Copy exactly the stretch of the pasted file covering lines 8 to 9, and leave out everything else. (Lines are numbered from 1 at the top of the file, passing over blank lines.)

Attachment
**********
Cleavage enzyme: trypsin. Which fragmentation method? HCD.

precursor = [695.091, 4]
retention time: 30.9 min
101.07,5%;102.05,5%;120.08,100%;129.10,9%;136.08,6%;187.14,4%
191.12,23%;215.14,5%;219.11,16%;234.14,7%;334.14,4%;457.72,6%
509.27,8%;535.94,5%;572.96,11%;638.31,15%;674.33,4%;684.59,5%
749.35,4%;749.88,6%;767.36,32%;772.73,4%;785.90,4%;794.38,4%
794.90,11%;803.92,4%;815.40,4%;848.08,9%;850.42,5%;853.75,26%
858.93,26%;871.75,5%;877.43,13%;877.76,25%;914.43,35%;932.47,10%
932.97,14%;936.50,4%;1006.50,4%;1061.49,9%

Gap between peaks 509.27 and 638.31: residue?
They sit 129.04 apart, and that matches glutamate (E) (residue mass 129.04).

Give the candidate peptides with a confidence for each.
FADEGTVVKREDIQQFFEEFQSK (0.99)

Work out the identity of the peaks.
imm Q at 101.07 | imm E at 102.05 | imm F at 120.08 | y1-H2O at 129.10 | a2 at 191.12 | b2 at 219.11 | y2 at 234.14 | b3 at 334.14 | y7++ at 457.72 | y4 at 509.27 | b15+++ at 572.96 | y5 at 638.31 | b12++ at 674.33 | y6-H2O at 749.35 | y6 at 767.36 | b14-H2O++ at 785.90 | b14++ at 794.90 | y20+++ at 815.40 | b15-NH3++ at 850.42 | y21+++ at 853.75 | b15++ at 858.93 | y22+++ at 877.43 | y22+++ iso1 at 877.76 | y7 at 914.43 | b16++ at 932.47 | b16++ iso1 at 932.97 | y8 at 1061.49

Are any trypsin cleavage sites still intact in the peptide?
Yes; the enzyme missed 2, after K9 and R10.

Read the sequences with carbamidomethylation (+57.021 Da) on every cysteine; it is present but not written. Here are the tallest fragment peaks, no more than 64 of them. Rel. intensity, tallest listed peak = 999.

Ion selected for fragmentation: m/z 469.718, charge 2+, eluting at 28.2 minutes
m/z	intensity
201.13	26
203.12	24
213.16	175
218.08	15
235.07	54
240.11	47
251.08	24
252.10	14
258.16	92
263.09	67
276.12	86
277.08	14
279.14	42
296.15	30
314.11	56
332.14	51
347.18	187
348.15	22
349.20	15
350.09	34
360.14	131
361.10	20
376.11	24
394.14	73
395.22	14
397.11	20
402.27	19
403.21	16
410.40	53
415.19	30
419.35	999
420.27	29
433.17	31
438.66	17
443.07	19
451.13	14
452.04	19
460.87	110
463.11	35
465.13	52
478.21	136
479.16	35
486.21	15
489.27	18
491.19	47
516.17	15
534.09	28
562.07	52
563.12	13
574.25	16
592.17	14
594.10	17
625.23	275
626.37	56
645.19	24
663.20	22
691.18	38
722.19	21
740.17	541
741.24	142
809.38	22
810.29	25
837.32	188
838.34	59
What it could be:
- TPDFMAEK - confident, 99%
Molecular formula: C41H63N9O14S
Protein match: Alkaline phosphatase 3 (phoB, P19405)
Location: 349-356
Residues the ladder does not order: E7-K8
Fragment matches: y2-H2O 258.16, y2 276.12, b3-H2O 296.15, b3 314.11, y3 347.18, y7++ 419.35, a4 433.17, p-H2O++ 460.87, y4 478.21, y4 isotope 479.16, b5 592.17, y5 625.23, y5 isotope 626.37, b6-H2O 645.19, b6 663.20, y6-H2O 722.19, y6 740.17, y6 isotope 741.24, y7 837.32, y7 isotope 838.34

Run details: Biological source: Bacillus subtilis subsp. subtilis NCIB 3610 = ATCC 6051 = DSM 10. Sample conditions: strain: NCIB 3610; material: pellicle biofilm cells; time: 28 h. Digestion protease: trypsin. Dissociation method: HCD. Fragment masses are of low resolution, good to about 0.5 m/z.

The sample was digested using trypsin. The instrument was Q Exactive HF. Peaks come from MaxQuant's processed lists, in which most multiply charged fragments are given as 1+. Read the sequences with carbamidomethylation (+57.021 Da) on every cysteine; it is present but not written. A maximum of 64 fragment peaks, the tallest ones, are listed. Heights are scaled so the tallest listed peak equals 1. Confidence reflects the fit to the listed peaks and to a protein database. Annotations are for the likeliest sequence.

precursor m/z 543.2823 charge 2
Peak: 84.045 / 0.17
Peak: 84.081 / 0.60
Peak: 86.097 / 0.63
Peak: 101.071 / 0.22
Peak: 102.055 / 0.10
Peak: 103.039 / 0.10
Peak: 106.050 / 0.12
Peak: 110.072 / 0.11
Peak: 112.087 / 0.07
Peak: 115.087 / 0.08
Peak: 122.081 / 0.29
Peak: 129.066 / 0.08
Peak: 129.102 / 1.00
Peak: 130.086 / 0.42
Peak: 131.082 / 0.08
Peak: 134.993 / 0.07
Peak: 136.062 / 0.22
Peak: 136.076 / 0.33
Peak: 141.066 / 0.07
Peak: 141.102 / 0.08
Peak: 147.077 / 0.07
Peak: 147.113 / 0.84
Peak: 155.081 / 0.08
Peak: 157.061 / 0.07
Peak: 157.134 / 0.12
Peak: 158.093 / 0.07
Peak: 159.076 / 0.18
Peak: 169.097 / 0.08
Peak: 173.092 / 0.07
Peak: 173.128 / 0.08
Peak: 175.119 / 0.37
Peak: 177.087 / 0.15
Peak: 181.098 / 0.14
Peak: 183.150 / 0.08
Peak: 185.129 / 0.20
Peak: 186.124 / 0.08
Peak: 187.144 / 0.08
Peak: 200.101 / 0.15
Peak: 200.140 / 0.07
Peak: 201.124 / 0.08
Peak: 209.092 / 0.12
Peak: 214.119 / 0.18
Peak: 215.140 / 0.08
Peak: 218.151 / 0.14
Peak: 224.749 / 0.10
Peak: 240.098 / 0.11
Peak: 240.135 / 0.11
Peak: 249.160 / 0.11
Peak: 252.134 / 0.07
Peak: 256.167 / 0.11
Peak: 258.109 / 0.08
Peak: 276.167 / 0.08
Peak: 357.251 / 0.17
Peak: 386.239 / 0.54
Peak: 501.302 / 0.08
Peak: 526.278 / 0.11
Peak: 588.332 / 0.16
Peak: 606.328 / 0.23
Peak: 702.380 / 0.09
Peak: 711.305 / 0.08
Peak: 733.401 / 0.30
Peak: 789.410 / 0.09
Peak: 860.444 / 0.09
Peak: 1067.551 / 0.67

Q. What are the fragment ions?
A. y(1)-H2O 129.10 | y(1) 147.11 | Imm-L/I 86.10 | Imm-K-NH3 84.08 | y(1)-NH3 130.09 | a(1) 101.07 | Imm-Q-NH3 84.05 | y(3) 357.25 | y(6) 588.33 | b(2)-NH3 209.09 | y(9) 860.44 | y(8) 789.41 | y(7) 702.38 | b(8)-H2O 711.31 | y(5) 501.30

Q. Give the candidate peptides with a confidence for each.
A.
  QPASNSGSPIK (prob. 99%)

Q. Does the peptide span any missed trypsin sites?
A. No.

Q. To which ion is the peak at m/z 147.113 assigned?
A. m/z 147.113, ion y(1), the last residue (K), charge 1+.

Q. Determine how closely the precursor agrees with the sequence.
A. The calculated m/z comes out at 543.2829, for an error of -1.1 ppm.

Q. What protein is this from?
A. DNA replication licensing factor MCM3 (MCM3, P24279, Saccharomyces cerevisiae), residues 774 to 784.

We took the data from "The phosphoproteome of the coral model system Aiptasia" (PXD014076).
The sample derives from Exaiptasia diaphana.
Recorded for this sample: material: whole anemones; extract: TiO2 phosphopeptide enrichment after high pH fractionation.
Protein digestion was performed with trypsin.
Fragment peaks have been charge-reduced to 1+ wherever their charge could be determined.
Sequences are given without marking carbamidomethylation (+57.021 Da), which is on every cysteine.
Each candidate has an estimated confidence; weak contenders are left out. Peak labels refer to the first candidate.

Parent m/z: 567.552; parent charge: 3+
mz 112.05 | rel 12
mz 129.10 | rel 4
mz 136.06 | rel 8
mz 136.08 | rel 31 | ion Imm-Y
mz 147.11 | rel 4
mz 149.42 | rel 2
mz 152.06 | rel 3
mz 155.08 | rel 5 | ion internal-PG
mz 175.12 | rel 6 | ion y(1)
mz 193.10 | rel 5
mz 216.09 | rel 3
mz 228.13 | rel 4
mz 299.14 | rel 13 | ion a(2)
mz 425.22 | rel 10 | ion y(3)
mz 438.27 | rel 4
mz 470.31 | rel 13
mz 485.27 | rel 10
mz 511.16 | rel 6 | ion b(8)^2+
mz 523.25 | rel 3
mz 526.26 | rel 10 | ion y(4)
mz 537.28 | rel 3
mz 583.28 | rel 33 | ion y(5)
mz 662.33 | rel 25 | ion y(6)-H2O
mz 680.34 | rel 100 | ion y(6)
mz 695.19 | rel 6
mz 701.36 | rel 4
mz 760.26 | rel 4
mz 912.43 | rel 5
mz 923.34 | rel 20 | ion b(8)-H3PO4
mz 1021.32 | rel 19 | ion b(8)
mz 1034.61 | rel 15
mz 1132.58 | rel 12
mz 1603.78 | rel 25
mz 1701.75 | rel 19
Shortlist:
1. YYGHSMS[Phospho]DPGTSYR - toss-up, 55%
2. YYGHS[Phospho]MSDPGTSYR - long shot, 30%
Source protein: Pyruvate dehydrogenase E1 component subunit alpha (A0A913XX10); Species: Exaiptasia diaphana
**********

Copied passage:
794.90,11%;803.92,4%;815.40,4%;848.08,9%;850.42,5%;853.75,26%
858.93,26%;871.75,5%;877.43,13%;877.76,25%;914.43,35%;932.47,10%